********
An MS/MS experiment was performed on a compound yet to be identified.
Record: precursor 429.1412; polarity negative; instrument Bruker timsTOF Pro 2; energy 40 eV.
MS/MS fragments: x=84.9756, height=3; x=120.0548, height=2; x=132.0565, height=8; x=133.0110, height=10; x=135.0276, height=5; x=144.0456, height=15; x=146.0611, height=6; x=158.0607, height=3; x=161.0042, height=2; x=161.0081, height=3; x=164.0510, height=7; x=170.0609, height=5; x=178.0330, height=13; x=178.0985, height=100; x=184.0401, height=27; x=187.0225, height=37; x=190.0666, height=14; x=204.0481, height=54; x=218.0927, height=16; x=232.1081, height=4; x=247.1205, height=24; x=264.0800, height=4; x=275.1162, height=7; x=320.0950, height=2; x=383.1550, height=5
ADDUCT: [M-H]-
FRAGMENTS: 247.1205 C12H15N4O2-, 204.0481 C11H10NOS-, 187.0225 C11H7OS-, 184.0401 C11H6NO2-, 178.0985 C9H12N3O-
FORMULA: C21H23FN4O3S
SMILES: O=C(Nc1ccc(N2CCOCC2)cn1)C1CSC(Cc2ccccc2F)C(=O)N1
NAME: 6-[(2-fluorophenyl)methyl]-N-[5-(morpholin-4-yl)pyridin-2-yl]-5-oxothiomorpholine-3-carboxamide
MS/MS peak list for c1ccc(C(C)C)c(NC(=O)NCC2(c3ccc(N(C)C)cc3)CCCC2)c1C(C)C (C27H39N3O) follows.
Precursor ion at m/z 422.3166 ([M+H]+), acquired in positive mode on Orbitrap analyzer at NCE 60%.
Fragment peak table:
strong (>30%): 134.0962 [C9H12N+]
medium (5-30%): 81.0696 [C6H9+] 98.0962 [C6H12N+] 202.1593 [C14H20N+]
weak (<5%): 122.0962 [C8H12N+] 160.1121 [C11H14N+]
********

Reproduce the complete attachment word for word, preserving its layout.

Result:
An MS/MS experiment was performed on a compound yet to be identified.
Record: precursor 429.1412; polarity negative; instrument Bruker timsTOF Pro 2; energy 40 eV.
MS/MS fragments: x=84.9756, height=3; x=120.0548, height=2; x=132.0565, height=8; x=133.0110, height=10; x=135.0276, height=5; x=144.0456, height=15; x=146.0611, height=6; x=158.0607, height=3; x=161.0042, height=2; x=161.0081, height=3; x=164.0510, height=7; x=170.0609, height=5; x=178.0330, height=13; x=178.0985, height=100; x=184.0401, height=27; x=187.0225, height=37; x=190.0666, height=14; x=204.0481, height=54; x=218.0927, height=16; x=232.1081, height=4; x=247.1205, height=24; x=264.0800, height=4; x=275.1162, height=7; x=320.0950, height=2; x=383.1550, height=5
ADDUCT: [M-H]-
FRAGMENTS: 247.1205 C12H15N4O2-, 204.0481 C11H10NOS-, 187.0225 C11H7OS-, 184.0401 C11H6NO2-, 178.0985 C9H12N3O-
FORMULA: C21H23FN4O3S
SMILES: O=C(Nc1ccc(N2CCOCC2)cn1)C1CSC(Cc2ccccc2F)C(=O)N1
NAME: 6-[(2-fluorophenyl)methyl]-N-[5-(morpholin-4-yl)pyridin-2-yl]-5-oxothiomorpholine-3-carboxamide
MS/MS peak list for c1ccc(C(C)C)c(NC(=O)NCC2(c3ccc(N(C)C)cc3)CCCC2)c1C(C)C (C27H39N3O) follows.
Precursor ion at m/z 422.3166 ([M+H]+), acquired in positive mode on Orbitrap analyzer at NCE 60%.
Fragment peak table:
strong (>30%): 134.0962 [C9H12N+]
medium (5-30%): 81.0696 [C6H9+] 98.0962 [C6H12N+] 202.1593 [C14H20N+]
weak (<5%): 122.0962 [C8H12N+] 160.1121 [C11H14N+]